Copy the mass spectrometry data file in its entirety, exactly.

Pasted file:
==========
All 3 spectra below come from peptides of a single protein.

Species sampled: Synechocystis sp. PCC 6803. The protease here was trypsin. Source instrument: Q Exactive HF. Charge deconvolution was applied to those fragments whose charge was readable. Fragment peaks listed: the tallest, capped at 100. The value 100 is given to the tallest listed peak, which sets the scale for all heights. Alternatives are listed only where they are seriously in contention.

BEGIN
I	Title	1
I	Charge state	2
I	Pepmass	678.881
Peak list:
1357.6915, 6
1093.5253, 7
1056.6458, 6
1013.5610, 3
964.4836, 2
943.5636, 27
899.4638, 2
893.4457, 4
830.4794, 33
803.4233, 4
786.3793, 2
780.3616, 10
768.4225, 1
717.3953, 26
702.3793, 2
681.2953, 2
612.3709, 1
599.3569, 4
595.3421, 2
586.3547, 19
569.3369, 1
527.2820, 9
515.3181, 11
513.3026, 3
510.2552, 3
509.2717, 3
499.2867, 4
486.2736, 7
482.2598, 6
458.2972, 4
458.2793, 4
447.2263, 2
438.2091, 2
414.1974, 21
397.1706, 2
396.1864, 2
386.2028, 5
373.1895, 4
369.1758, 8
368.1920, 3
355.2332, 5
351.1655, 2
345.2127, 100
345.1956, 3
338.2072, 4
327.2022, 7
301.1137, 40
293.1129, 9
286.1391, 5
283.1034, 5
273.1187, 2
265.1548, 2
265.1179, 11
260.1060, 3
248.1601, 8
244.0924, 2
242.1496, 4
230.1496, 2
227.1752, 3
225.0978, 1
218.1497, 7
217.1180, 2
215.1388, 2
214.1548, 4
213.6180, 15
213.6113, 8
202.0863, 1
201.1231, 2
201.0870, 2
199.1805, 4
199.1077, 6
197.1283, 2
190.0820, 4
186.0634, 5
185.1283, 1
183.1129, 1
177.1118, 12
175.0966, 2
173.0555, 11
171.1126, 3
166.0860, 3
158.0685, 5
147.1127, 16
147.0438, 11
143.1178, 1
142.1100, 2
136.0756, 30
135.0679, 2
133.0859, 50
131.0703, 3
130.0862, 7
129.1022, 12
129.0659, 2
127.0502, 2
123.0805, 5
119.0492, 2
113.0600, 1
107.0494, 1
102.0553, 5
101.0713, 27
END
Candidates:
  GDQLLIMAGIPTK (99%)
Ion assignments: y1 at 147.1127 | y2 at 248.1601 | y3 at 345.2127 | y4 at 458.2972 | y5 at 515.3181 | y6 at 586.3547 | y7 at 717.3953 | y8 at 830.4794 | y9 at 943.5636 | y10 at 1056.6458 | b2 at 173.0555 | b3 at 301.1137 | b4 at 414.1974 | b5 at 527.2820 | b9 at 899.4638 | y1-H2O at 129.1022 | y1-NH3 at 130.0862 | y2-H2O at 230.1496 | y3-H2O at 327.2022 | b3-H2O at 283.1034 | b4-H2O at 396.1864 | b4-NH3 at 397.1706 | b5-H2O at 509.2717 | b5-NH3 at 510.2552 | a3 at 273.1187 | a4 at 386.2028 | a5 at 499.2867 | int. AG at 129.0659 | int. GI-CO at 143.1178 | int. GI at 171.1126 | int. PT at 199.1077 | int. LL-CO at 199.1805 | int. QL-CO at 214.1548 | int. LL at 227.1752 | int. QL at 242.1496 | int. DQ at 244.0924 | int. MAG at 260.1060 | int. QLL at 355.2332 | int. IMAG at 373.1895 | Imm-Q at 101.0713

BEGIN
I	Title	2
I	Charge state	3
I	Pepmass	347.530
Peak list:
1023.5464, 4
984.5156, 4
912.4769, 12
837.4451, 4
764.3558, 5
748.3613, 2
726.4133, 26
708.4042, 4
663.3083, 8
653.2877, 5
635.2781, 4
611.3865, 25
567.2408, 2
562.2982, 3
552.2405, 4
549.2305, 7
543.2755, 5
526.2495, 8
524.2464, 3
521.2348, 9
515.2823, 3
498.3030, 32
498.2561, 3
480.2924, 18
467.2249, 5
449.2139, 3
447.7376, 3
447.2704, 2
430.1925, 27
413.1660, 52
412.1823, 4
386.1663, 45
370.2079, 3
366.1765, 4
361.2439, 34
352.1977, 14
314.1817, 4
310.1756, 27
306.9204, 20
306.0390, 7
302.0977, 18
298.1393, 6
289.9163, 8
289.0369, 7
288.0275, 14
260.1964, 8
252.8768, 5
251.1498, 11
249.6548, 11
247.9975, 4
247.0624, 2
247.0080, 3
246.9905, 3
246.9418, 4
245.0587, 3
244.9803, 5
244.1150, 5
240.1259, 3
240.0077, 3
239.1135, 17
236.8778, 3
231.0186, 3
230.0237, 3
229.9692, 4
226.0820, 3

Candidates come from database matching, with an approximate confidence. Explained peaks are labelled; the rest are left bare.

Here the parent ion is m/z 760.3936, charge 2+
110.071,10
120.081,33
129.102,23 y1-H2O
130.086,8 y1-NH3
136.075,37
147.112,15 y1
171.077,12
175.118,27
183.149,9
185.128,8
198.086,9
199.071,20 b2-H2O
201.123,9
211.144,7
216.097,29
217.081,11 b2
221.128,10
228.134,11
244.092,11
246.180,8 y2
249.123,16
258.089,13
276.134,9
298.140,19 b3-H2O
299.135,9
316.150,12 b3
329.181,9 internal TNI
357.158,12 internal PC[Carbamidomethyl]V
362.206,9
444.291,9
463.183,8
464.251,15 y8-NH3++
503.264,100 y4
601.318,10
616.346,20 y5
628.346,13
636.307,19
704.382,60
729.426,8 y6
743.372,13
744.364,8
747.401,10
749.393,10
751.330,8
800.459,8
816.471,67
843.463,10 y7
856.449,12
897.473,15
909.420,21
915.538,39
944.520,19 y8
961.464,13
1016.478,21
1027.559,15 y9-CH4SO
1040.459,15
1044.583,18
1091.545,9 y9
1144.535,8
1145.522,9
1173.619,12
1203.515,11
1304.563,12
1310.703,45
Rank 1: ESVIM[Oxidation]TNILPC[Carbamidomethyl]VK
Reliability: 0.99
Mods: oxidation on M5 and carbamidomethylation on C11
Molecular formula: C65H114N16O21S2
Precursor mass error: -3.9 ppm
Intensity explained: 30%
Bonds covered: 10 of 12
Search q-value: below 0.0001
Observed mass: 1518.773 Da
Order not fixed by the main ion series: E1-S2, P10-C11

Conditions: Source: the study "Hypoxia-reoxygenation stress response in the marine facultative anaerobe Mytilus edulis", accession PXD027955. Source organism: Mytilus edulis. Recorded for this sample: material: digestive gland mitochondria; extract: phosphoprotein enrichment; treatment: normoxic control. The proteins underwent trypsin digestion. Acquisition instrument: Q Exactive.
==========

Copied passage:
All 3 spectra below come from peptides of a single protein.

Species sampled: Synechocystis sp. PCC 6803. The protease here was trypsin. Source instrument: Q Exactive HF. Charge deconvolution was applied to those fragments whose charge was readable. Fragment peaks listed: the tallest, capped at 100. The value 100 is given to the tallest listed peak, which sets the scale for all heights. Alternatives are listed only where they are seriously in contention.

BEGIN
I	Title	1
I	Charge state	2
I	Pepmass	678.881
Peak list:
1357.6915, 6
1093.5253, 7
1056.6458, 6
1013.5610, 3
964.4836, 2
943.5636, 27
899.4638, 2
893.4457, 4
830.4794, 33
803.4233, 4
786.3793, 2
780.3616, 10
768.4225, 1
717.3953, 26
702.3793, 2
681.2953, 2
612.3709, 1
599.3569, 4
595.3421, 2
586.3547, 19
569.3369, 1
527.2820, 9
515.3181, 11
513.3026, 3
510.2552, 3
509.2717, 3
499.2867, 4
486.2736, 7
482.2598, 6
458.2972, 4
458.2793, 4
447.2263, 2
438.2091, 2
414.1974, 21
397.1706, 2
396.1864, 2
386.2028, 5
373.1895, 4
369.1758, 8
368.1920, 3
355.2332, 5
351.1655, 2
345.2127, 100
345.1956, 3
338.2072, 4
327.2022, 7
301.1137, 40
293.1129, 9
286.1391, 5
283.1034, 5
273.1187, 2
265.1548, 2
265.1179, 11
260.1060, 3
248.1601, 8
244.0924, 2
242.1496, 4
230.1496, 2
227.1752, 3
225.0978, 1
218.1497, 7
217.1180, 2
215.1388, 2
214.1548, 4
213.6180, 15
213.6113, 8
202.0863, 1
201.1231, 2
201.0870, 2
199.1805, 4
199.1077, 6
197.1283, 2
190.0820, 4
186.0634, 5
185.1283, 1
183.1129, 1
177.1118, 12
175.0966, 2
173.0555, 11
171.1126, 3
166.0860, 3
158.0685, 5
147.1127, 16
147.0438, 11
143.1178, 1
142.1100, 2
136.0756, 30
135.0679, 2
133.0859, 50
131.0703, 3
130.0862, 7
129.1022, 12
129.0659, 2
127.0502, 2
123.0805, 5
119.0492, 2
113.0600, 1
107.0494, 1
102.0553, 5
101.0713, 27
END
Candidates:
  GDQLLIMAGIPTK (99%)
Ion assignments: y1 at 147.1127 | y2 at 248.1601 | y3 at 345.2127 | y4 at 458.2972 | y5 at 515.3181 | y6 at 586.3547 | y7 at 717.3953 | y8 at 830.4794 | y9 at 943.5636 | y10 at 1056.6458 | b2 at 173.0555 | b3 at 301.1137 | b4 at 414.1974 | b5 at 527.2820 | b9 at 899.4638 | y1-H2O at 129.1022 | y1-NH3 at 130.0862 | y2-H2O at 230.1496 | y3-H2O at 327.2022 | b3-H2O at 283.1034 | b4-H2O at 396.1864 | b4-NH3 at 397.1706 | b5-H2O at 509.2717 | b5-NH3 at 510.2552 | a3 at 273.1187 | a4 at 386.2028 | a5 at 499.2867 | int. AG at 129.0659 | int. GI-CO at 143.1178 | int. GI at 171.1126 | int. PT at 199.1077 | int. LL-CO at 199.1805 | int. QL-CO at 214.1548 | int. LL at 227.1752 | int. QL at 242.1496 | int. DQ at 244.0924 | int. MAG at 260.1060 | int. QLL at 355.2332 | int. IMAG at 373.1895 | Imm-Q at 101.0713

BEGIN
I	Title	2
I	Charge state	3
I	Pepmass	347.530
Peak list:
1023.5464, 4
984.5156, 4
912.4769, 12
837.4451, 4
764.3558, 5
748.3613, 2
726.4133, 26
708.4042, 4
663.3083, 8
653.2877, 5
635.2781, 4
611.3865, 25
567.2408, 2
562.2982, 3
552.2405, 4
549.2305, 7
543.2755, 5
526.2495, 8
524.2464, 3
521.2348, 9
515.2823, 3
498.3030, 32
498.2561, 3
480.2924, 18
467.2249, 5
449.2139, 3
447.7376, 3
447.2704, 2
430.1925, 27
413.1660, 52
412.1823, 4
386.1663, 45
370.2079, 3
366.1765, 4
361.2439, 34
352.1977, 14
314.1817, 4
310.1756, 27
306.9204, 20
306.0390, 7
302.0977, 18
298.1393, 6
289.9163, 8
289.0369, 7
288.0275, 14
260.1964, 8
252.8768, 5
251.1498, 11
249.6548, 11
247.9975, 4
247.0624, 2
247.0080, 3
246.9905, 3
246.9418, 4
245.0587, 3
244.9803, 5
244.1150, 5
240.1259, 3
240.0077, 3
239.1135, 17
236.8778, 3
231.0186, 3
230.0237, 3
229.9692, 4
226.0820, 3

Candidates come from database matching, with an approximate confidence. Explained peaks are labelled; the rest are left bare.

Here the parent ion is m/z 760.3936, charge 2+
110.071,10
120.081,33
129.102,23 y1-H2O
130.086,8 y1-NH3
136.075,37
147.112,15 y1
171.077,12
175.118,27
183.149,9
185.128,8
198.086,9
199.071,20 b2-H2O
201.123,9
211.144,7
216.097,29
217.081,11 b2
221.128,10
228.134,11
244.092,11
246.180,8 y2
249.123,16
258.089,13
276.134,9
298.140,19 b3-H2O
299.135,9
316.150,12 b3
329.181,9 internal TNI
357.158,12 internal PC[Carbamidomethyl]V
362.206,9
444.291,9
463.183,8
464.251,15 y8-NH3++
503.264,100 y4
601.318,10
616.346,20 y5
628.346,13
636.307,19
704.382,60
729.426,8 y6
743.372,13
744.364,8
747.401,10
749.393,10
751.330,8
800.459,8
816.471,67
843.463,10 y7
856.449,12
897.473,15
909.420,21
915.538,39
944.520,19 y8
961.464,13
1016.478,21
1027.559,15 y9-CH4SO
1040.459,15
1044.583,18
1091.545,9 y9
1144.535,8
1145.522,9
1173.619,12
1203.515,11
1304.563,12
1310.703,45
Rank 1: ESVIM[Oxidation]TNILPC[Carbamidomethyl]VK
Reliability: 0.99
Mods: oxidation on M5 and carbamidomethylation on C11
Molecular formula: C65H114N16O21S2
Precursor mass error: -3.9 ppm
Intensity explained: 30%
Bonds covered: 10 of 12
Search q-value: below 0.0001
Observed mass: 1518.773 Da
Order not fixed by the main ion series: E1-S2, P10-C11

Conditions: Source: the study "Hypoxia-reoxygenation stress response in the marine facultative anaerobe Mytilus edulis", accession PXD027955. Source organism: Mytilus edulis. Recorded for this sample: material: digestive gland mitochondria; extract: phosphoprotein enrichment; treatment: normoxic control. The proteins underwent trypsin digestion. Acquisition instrument: Q Exactive.